I see it all the time. "I've got a show this weekend, how do I whip my bird into shape?" We have all been there at one point or another. A beginner ready to wash their favorite hen for the first time. The truth of the matter is, it takes a lot more than soap to get a chicken show-ready. To do her justice, show prep must begin in the brood pen.
She needs quality feed to start her life. While there are feeds for the developing stages, I like to feed the same from hatch to lay. Chick Starter, Meatbird, or Gamebird/Showbird are my favorites. Each of these have 20% protein or more. Once the pullets start to lay, I like to give them an 18% breeder ration.
Some breeders like to give feeds without the added calcium, and give Oyster Shells on the side. Why? Because the extra calcium is needed only for the production of eggs. We all know roosters do not lay eggs, right? Well, making this nutrient optional is just one way to make life a little easier for the boys.
Unless you are breeding, keep the hens and roos separate. An overzealous rooster can tear out a hen's back feathers in a matter of days. This is the method I use. I can give the hens their 18% breeder ration, and the boys can snack on calcium free feeds.
White birds need special feed. Yellow corn is a big no-no, because it will turn a their feathers brassy. Excess sunlight, animal fats, and some oils can also do this.
Good daily care is vital. Not only are you getting the birds used to you being around, but you are getting used to the birds. You are more likely to notice a limping chicken, an empty feeder, or a potential threat. Keep roosts low to prevent Bumblefoot, keep waterers clean, keep bedding fresh, ect.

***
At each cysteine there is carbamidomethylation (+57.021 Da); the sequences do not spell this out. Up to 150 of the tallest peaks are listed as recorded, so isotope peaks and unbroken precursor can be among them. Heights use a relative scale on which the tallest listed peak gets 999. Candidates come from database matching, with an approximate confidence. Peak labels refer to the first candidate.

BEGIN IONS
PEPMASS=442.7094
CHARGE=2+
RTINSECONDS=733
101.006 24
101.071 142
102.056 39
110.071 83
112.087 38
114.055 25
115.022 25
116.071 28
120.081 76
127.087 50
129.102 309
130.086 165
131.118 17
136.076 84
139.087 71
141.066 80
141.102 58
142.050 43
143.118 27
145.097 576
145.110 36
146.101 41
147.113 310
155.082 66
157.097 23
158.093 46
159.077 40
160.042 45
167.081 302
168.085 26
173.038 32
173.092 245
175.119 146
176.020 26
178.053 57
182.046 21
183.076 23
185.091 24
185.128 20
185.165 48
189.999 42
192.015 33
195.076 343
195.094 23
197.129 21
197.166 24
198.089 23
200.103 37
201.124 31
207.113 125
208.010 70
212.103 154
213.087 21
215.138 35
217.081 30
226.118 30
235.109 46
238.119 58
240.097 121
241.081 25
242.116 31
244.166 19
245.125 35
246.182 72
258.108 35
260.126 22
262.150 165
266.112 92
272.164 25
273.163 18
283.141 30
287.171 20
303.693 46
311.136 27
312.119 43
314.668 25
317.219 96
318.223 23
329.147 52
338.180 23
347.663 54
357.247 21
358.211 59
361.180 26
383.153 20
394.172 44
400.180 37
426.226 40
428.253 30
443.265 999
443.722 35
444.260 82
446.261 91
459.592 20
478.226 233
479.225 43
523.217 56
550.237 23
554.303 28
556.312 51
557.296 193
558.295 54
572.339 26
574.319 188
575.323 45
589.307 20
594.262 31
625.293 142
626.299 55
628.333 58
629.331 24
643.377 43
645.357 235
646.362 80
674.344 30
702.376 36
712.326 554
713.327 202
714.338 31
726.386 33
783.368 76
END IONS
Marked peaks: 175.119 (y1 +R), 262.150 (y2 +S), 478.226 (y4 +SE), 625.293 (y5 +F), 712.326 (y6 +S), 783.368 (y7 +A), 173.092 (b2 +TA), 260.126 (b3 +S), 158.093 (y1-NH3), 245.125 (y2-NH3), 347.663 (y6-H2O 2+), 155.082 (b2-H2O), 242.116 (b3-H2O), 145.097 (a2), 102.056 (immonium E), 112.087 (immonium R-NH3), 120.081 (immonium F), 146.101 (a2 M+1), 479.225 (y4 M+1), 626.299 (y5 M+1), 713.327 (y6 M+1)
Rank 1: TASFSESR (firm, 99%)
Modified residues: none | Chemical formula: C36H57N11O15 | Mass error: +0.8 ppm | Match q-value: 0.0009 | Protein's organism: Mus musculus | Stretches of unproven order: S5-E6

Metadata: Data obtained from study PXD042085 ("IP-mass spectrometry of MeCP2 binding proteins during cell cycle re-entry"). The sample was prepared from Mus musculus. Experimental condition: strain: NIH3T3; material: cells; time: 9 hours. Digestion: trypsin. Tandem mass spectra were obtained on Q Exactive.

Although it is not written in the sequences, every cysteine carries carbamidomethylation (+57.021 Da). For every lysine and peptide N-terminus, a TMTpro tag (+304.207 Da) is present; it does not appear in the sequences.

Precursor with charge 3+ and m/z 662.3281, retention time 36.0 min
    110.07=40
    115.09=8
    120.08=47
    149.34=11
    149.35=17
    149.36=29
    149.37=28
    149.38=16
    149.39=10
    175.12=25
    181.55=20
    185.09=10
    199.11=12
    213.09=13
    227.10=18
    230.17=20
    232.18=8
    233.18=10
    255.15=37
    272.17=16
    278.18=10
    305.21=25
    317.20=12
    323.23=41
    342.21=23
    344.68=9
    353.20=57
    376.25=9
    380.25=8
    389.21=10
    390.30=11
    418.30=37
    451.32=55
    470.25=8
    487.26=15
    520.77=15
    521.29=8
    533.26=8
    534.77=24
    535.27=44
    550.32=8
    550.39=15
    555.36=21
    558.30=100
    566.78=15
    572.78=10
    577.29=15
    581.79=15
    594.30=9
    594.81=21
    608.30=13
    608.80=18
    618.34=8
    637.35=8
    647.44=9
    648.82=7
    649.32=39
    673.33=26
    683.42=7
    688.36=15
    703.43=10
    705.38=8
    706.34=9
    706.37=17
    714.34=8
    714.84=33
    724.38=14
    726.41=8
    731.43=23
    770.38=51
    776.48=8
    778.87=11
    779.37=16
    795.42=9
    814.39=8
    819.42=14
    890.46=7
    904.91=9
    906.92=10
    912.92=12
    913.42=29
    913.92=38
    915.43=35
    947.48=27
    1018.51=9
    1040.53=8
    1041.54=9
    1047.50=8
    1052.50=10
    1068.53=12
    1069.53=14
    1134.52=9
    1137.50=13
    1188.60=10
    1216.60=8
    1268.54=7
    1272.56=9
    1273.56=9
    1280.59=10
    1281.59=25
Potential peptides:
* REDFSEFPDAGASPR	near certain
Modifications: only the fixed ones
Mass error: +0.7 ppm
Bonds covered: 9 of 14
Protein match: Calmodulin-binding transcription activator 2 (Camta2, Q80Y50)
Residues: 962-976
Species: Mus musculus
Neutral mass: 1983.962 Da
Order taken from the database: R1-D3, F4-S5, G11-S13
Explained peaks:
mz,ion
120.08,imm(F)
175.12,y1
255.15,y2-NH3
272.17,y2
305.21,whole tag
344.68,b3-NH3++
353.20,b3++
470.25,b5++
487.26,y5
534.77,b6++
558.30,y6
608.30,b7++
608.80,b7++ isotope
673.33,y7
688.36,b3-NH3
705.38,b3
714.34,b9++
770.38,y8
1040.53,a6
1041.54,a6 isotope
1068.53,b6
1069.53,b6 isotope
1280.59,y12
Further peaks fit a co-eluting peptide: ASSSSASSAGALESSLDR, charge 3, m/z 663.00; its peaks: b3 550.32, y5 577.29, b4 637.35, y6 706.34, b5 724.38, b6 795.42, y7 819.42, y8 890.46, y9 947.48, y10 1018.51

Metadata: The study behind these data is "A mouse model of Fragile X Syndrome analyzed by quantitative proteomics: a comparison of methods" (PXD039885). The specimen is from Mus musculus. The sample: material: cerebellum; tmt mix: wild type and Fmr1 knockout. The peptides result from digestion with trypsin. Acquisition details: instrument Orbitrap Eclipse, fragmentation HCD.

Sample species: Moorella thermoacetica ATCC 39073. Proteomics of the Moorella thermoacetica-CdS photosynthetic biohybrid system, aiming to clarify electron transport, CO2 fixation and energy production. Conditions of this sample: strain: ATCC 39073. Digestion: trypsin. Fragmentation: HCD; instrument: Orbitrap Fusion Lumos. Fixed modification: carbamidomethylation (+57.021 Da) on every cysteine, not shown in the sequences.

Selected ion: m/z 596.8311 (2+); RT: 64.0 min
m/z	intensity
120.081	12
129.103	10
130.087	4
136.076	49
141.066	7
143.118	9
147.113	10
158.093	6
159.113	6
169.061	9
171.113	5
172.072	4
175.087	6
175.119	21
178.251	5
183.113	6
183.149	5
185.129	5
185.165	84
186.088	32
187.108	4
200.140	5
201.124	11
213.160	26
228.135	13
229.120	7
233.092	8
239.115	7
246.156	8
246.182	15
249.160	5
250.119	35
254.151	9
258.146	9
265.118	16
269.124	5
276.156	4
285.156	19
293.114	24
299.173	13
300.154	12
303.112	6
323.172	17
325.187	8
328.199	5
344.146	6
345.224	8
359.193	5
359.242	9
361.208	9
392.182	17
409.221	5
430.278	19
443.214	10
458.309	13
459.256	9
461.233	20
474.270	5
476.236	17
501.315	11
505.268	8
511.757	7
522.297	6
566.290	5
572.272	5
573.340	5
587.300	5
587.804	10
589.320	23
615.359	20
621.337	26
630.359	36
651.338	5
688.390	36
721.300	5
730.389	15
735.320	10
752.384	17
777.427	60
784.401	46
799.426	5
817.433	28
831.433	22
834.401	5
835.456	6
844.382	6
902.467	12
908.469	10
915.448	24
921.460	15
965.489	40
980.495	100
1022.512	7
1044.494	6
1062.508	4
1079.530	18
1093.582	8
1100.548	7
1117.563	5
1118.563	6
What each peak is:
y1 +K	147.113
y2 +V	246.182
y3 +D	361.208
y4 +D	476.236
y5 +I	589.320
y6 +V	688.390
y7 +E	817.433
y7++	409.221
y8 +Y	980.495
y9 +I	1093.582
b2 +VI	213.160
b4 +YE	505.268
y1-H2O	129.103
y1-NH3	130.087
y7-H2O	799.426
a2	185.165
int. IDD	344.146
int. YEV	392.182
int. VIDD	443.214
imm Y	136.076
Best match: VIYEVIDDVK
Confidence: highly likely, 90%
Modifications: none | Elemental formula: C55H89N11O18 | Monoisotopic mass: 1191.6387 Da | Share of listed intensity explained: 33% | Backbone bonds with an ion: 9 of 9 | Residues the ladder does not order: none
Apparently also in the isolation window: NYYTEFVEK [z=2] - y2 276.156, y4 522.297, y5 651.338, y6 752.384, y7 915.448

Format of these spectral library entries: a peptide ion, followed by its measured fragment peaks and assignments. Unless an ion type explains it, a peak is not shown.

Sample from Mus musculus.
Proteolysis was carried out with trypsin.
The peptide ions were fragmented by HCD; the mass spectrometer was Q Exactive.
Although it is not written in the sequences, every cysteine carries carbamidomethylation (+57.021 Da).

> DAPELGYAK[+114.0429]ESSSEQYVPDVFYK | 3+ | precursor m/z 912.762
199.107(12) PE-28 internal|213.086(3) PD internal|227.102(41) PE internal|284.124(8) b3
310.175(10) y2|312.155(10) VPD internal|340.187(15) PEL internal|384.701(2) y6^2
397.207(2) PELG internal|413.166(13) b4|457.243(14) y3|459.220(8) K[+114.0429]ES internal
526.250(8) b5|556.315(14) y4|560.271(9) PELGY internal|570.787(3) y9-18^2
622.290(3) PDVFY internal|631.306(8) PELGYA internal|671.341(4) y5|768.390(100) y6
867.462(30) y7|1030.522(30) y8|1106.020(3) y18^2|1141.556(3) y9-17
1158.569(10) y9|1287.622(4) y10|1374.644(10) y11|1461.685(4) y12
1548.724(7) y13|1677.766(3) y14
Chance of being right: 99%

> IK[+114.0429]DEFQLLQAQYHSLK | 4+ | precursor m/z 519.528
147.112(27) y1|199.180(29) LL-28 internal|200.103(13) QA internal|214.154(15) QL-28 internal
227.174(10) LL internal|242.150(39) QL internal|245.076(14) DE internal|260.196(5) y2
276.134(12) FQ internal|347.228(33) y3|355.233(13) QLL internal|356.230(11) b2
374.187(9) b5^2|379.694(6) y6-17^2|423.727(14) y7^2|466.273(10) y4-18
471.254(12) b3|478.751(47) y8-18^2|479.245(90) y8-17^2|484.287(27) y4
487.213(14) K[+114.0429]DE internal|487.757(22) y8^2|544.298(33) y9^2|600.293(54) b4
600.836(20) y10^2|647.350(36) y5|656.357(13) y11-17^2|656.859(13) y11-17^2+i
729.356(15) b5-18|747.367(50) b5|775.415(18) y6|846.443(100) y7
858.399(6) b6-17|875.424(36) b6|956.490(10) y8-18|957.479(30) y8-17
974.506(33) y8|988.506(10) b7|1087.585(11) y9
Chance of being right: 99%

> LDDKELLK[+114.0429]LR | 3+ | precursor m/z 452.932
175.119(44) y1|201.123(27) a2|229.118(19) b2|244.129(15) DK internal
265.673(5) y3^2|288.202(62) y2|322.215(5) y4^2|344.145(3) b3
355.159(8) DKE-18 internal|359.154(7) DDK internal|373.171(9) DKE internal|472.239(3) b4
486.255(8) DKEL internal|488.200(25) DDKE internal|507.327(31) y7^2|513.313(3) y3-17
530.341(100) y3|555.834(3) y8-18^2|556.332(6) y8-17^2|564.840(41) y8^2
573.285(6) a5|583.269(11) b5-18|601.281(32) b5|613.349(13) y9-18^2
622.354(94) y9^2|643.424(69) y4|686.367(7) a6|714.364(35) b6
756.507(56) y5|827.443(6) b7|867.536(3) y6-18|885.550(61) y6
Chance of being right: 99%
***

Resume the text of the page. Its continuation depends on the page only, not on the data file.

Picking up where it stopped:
Here is a mistake I made just this year: if you plan to show your birds this year, don't clip their wings!
I'm banging my head time and time again for doing this. Feathers can be plucked six weeks in advance of a show, but did I just cut a few feathers? No, of course not. I cut the whole wing. Don't be like me. Put a top on your run instead.
Now, the hens are grown, and you want to show. Great! But even grooming starts sooner than a week before the show. Do some research on your breed, and pick out a few of the best to show. Double-check for illness, and maybe add some extra vitamins and electrolytes to the water. Change in feed is usually unnecessary if you give quality feed in the first place. Treats can be used as a supplement, however.
Black oil sunflower seed gives a nice shine to the feathers, but may cause a white bird to yellow. Cat food is a popular additive, as are Calf Manna pellets. Mealworms add a bit of protein, and scratch grains firm up stools to keep butt fluff clean.
As mentioned, you can pluck feathers about six weeks before the show, and they will grow back shiny and new. Some like to spray their chickens with horse sheen spray to keep the feathers supple and prevent breaking. The day of the show, however, I think Olive Oil is less greasy.
NOW we wash. I have been recommended Dog grooming products from Chris Christensen, horse products, and even human hair products before. It all depends on what works for you. If you are going to employ some trial-and-error, do on your non-show birds first, always keeping them out of the face and eyes.
Here is an article with photos on how to bathe: http://www.poultryshowcentral.com/Show-Prep.html
Beginners' Show Tips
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